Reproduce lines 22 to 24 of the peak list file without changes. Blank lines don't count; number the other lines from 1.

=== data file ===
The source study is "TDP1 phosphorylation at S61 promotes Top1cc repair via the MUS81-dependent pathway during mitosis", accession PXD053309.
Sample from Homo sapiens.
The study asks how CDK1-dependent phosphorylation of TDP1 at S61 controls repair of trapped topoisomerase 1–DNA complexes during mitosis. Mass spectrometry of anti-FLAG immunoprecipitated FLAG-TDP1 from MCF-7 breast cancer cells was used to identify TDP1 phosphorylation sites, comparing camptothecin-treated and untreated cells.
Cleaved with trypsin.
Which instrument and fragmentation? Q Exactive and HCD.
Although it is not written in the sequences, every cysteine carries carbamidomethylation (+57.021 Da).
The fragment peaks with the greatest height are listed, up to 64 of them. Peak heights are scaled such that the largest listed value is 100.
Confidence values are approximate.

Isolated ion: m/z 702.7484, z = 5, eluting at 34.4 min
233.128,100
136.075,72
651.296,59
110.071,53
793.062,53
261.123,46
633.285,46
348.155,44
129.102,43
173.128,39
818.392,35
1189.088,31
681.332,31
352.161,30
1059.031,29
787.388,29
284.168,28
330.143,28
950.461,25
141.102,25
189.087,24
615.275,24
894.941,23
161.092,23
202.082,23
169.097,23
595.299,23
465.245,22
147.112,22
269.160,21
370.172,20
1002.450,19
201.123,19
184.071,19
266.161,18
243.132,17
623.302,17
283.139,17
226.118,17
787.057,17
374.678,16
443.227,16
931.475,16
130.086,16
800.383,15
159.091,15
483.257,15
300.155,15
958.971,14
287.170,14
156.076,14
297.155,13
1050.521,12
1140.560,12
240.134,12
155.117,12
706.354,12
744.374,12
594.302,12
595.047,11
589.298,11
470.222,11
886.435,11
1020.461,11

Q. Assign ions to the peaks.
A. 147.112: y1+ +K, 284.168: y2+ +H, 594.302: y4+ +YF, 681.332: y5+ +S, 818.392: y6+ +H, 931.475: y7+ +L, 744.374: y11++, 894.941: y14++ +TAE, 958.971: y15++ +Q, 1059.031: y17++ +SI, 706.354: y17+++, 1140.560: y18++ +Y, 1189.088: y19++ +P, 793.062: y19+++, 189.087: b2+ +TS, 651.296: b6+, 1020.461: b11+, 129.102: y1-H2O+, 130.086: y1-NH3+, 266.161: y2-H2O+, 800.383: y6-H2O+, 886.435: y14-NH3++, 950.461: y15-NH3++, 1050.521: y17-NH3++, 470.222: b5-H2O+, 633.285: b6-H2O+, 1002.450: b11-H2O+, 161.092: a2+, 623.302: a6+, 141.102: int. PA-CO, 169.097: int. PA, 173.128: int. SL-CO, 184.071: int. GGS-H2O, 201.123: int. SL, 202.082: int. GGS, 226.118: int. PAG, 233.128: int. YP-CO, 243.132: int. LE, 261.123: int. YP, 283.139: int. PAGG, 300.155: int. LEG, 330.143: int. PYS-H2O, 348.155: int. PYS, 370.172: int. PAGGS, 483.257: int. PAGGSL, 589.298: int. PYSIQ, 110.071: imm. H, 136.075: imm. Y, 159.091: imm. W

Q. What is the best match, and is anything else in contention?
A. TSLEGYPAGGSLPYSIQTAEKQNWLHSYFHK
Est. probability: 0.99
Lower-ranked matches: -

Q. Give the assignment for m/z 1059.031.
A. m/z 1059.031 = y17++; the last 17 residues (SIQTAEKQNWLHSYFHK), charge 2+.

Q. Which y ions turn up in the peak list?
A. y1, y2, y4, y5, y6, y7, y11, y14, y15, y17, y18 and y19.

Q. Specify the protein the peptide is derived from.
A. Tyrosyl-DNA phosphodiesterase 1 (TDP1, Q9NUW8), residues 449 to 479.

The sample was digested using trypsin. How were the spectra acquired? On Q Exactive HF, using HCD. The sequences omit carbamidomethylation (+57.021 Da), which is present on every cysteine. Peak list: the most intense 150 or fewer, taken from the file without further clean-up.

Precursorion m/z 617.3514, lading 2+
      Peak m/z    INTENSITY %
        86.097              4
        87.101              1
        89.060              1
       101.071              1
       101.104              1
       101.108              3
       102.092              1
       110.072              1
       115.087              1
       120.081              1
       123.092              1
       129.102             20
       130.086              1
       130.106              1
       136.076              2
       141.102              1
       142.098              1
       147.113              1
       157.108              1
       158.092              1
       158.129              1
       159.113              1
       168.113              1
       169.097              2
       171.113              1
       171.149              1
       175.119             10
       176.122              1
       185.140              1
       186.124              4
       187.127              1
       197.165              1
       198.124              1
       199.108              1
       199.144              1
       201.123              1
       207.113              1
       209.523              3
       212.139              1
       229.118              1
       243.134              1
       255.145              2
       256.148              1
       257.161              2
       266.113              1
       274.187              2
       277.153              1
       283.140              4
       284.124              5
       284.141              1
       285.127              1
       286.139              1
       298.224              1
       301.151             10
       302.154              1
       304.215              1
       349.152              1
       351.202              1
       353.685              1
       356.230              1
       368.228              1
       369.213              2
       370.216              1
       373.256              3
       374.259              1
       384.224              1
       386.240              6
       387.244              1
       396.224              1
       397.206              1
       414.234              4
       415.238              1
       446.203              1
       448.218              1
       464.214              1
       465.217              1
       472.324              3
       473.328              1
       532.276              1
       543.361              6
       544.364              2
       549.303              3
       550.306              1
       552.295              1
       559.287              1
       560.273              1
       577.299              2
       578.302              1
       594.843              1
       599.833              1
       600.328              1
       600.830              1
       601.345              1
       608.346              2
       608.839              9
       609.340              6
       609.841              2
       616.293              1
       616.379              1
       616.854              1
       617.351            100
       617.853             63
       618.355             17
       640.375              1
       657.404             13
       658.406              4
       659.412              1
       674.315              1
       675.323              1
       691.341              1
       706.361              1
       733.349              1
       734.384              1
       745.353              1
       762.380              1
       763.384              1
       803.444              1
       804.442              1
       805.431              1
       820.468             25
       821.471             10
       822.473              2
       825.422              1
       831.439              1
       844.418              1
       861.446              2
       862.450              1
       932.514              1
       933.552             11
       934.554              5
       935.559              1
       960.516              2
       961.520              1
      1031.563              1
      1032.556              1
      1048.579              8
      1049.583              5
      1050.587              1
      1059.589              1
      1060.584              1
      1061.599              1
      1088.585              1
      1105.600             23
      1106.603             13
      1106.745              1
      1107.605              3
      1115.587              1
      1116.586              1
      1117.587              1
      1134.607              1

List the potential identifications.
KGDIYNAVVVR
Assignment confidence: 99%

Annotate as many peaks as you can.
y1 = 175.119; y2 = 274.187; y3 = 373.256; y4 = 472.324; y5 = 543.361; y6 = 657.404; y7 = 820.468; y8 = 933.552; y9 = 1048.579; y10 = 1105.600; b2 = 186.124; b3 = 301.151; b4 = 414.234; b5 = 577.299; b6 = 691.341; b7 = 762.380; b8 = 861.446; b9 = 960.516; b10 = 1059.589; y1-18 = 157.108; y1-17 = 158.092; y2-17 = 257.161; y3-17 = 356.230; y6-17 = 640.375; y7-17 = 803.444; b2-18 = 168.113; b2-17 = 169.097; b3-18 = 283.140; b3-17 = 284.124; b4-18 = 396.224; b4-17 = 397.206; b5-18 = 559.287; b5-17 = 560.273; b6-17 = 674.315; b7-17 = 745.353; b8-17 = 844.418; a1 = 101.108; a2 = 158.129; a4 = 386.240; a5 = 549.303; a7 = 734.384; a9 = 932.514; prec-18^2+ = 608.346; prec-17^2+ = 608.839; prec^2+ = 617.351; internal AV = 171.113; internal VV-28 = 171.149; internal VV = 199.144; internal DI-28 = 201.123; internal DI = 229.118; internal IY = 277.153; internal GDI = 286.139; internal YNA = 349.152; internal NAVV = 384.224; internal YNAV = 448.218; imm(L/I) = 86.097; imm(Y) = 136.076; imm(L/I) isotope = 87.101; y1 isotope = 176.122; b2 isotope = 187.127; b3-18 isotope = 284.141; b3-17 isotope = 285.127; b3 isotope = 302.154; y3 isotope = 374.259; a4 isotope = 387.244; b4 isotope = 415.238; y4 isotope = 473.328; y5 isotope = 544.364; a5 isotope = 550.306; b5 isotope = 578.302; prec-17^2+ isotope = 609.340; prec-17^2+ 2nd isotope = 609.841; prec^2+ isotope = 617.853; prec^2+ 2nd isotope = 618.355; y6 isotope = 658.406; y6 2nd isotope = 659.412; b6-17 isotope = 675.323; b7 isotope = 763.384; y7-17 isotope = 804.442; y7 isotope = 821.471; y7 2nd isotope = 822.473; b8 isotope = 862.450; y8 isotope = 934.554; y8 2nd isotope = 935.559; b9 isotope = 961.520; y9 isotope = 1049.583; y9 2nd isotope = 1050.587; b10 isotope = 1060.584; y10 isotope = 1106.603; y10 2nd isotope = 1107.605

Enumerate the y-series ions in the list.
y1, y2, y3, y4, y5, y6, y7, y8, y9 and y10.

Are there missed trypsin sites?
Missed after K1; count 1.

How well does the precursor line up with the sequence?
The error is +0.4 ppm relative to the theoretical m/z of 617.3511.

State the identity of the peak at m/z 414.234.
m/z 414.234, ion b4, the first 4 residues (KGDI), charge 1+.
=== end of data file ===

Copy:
681.332,31
352.161,30
1059.031,29